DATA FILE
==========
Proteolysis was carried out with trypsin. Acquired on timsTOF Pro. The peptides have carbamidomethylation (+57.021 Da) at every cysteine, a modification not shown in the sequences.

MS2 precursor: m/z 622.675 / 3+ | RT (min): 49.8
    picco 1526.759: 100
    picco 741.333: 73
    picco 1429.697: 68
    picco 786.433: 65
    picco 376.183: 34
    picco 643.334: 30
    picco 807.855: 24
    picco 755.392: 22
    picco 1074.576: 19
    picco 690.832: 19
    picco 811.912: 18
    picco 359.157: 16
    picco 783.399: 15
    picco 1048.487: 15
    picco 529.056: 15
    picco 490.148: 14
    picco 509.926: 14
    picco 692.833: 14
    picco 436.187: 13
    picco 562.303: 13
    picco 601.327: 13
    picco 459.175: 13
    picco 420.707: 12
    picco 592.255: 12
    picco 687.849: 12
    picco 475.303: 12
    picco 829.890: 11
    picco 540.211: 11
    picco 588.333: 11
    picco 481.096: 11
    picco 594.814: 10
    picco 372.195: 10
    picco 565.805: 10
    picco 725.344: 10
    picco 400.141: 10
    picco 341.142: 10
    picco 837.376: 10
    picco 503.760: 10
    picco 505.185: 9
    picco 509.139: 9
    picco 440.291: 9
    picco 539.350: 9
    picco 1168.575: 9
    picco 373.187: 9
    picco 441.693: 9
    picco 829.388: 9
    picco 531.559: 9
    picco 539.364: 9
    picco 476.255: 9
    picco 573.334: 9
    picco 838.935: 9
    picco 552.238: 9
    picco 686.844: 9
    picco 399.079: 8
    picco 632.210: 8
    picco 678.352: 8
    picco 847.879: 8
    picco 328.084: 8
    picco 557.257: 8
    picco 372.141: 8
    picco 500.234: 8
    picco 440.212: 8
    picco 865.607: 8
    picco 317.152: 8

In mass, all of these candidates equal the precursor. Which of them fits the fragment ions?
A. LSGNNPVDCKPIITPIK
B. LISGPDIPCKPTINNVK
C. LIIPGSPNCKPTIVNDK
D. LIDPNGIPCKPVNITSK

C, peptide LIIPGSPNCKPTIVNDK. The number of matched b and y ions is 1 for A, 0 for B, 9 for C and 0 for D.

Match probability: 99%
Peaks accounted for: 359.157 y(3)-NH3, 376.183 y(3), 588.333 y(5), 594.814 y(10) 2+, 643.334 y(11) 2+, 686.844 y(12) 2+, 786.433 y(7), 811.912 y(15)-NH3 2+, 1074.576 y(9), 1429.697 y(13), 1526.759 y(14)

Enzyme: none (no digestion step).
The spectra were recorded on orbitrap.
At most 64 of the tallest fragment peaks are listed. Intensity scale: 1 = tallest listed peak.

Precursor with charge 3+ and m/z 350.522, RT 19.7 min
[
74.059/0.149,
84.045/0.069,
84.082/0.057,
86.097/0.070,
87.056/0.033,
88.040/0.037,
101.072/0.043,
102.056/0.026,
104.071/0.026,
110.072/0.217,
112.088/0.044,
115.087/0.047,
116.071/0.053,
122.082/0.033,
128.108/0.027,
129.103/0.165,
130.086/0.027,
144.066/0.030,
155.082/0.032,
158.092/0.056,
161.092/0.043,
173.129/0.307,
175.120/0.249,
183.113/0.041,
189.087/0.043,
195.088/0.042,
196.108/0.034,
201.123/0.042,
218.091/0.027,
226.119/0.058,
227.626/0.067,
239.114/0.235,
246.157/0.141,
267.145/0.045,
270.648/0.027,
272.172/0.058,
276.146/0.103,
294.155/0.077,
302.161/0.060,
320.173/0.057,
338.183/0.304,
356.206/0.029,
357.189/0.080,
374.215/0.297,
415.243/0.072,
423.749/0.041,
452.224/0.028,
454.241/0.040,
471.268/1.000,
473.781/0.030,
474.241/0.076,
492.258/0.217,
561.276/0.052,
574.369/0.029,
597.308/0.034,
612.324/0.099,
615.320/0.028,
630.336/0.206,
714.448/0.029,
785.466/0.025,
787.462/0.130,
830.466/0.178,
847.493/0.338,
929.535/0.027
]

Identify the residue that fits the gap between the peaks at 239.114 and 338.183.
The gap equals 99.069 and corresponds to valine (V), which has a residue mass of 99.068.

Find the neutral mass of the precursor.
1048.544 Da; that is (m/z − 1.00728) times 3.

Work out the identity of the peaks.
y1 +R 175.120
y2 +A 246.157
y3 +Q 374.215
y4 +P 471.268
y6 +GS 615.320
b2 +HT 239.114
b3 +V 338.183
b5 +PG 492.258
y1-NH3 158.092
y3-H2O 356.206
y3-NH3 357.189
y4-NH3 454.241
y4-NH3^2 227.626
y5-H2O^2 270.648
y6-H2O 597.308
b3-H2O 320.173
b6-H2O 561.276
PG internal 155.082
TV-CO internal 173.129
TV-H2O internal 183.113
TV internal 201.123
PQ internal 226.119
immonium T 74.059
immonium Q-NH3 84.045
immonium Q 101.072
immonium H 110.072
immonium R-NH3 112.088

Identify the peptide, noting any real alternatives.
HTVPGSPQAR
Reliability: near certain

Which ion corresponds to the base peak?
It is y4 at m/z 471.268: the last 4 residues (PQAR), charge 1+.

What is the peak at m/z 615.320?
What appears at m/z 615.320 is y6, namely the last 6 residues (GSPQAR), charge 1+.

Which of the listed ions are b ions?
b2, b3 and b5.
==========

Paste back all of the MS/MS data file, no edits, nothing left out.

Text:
Proteolysis was carried out with trypsin. Acquired on timsTOF Pro. The peptides have carbamidomethylation (+57.021 Da) at every cysteine, a modification not shown in the sequences.

MS2 precursor: m/z 622.675 / 3+ | RT (min): 49.8
    picco 1526.759: 100
    picco 741.333: 73
    picco 1429.697: 68
    picco 786.433: 65
    picco 376.183: 34
    picco 643.334: 30
    picco 807.855: 24
    picco 755.392: 22
    picco 1074.576: 19
    picco 690.832: 19
    picco 811.912: 18
    picco 359.157: 16
    picco 783.399: 15
    picco 1048.487: 15
    picco 529.056: 15
    picco 490.148: 14
    picco 509.926: 14
    picco 692.833: 14
    picco 436.187: 13
    picco 562.303: 13
    picco 601.327: 13
    picco 459.175: 13
    picco 420.707: 12
    picco 592.255: 12
    picco 687.849: 12
    picco 475.303: 12
    picco 829.890: 11
    picco 540.211: 11
    picco 588.333: 11
    picco 481.096: 11
    picco 594.814: 10
    picco 372.195: 10
    picco 565.805: 10
    picco 725.344: 10
    picco 400.141: 10
    picco 341.142: 10
    picco 837.376: 10
    picco 503.760: 10
    picco 505.185: 9
    picco 509.139: 9
    picco 440.291: 9
    picco 539.350: 9
    picco 1168.575: 9
    picco 373.187: 9
    picco 441.693: 9
    picco 829.388: 9
    picco 531.559: 9
    picco 539.364: 9
    picco 476.255: 9
    picco 573.334: 9
    picco 838.935: 9
    picco 552.238: 9
    picco 686.844: 9
    picco 399.079: 8
    picco 632.210: 8
    picco 678.352: 8
    picco 847.879: 8
    picco 328.084: 8
    picco 557.257: 8
    picco 372.141: 8
    picco 500.234: 8
    picco 440.212: 8
    picco 865.607: 8
    picco 317.152: 8

In mass, all of these candidates equal the precursor. Which of them fits the fragment ions?
A. LSGNNPVDCKPIITPIK
B. LISGPDIPCKPTINNVK
C. LIIPGSPNCKPTIVNDK
D. LIDPNGIPCKPVNITSK

C, peptide LIIPGSPNCKPTIVNDK. The number of matched b and y ions is 1 for A, 0 for B, 9 for C and 0 for D.

Match probability: 99%
Peaks accounted for: 359.157 y(3)-NH3, 376.183 y(3), 588.333 y(5), 594.814 y(10) 2+, 643.334 y(11) 2+, 686.844 y(12) 2+, 786.433 y(7), 811.912 y(15)-NH3 2+, 1074.576 y(9), 1429.697 y(13), 1526.759 y(14)

Enzyme: none (no digestion step).
The spectra were recorded on orbitrap.
At most 64 of the tallest fragment peaks are listed. Intensity scale: 1 = tallest listed peak.

Precursor with charge 3+ and m/z 350.522, RT 19.7 min
[
74.059/0.149,
84.045/0.069,
84.082/0.057,
86.097/0.070,
87.056/0.033,
88.040/0.037,
101.072/0.043,
102.056/0.026,
104.071/0.026,
110.072/0.217,
112.088/0.044,
115.087/0.047,
116.071/0.053,
122.082/0.033,
128.108/0.027,
129.103/0.165,
130.086/0.027,
144.066/0.030,
155.082/0.032,
158.092/0.056,
161.092/0.043,
173.129/0.307,
175.120/0.249,
183.113/0.041,
189.087/0.043,
195.088/0.042,
196.108/0.034,
201.123/0.042,
218.091/0.027,
226.119/0.058,
227.626/0.067,
239.114/0.235,
246.157/0.141,
267.145/0.045,
270.648/0.027,
272.172/0.058,
276.146/0.103,
294.155/0.077,
302.161/0.060,
320.173/0.057,
338.183/0.304,
356.206/0.029,
357.189/0.080,
374.215/0.297,
415.243/0.072,
423.749/0.041,
452.224/0.028,
454.241/0.040,
471.268/1.000,
473.781/0.030,
474.241/0.076,
492.258/0.217,
561.276/0.052,
574.369/0.029,
597.308/0.034,
612.324/0.099,
615.320/0.028,
630.336/0.206,
714.448/0.029,
785.466/0.025,
787.462/0.130,
830.466/0.178,
847.493/0.338,
929.535/0.027
]

Identify the residue that fits the gap between the peaks at 239.114 and 338.183.
The gap equals 99.069 and corresponds to valine (V), which has a residue mass of 99.068.

Find the neutral mass of the precursor.
1048.544 Da; that is (m/z − 1.00728) times 3.

Work out the identity of the peaks.
y1 +R 175.120
y2 +A 246.157
y3 +Q 374.215
y4 +P 471.268
y6 +GS 615.320
b2 +HT 239.114
b3 +V 338.183
b5 +PG 492.258
y1-NH3 158.092
y3-H2O 356.206
y3-NH3 357.189
y4-NH3 454.241
y4-NH3^2 227.626
y5-H2O^2 270.648
y6-H2O 597.308
b3-H2O 320.173
b6-H2O 561.276
PG internal 155.082
TV-CO internal 173.129
TV-H2O internal 183.113
TV internal 201.123
PQ internal 226.119
immonium T 74.059
immonium Q-NH3 84.045
immonium Q 101.072
immonium H 110.072
immonium R-NH3 112.088

Identify the peptide, noting any real alternatives.
HTVPGSPQAR
Reliability: near certain

Which ion corresponds to the base peak?
It is y4 at m/z 471.268: the last 4 residues (PQAR), charge 1+.

What is the peak at m/z 615.320?
What appears at m/z 615.320 is y6, namely the last 6 residues (GSPQAR), charge 1+.

Which of the listed ions are b ions?
b2, b3 and b5.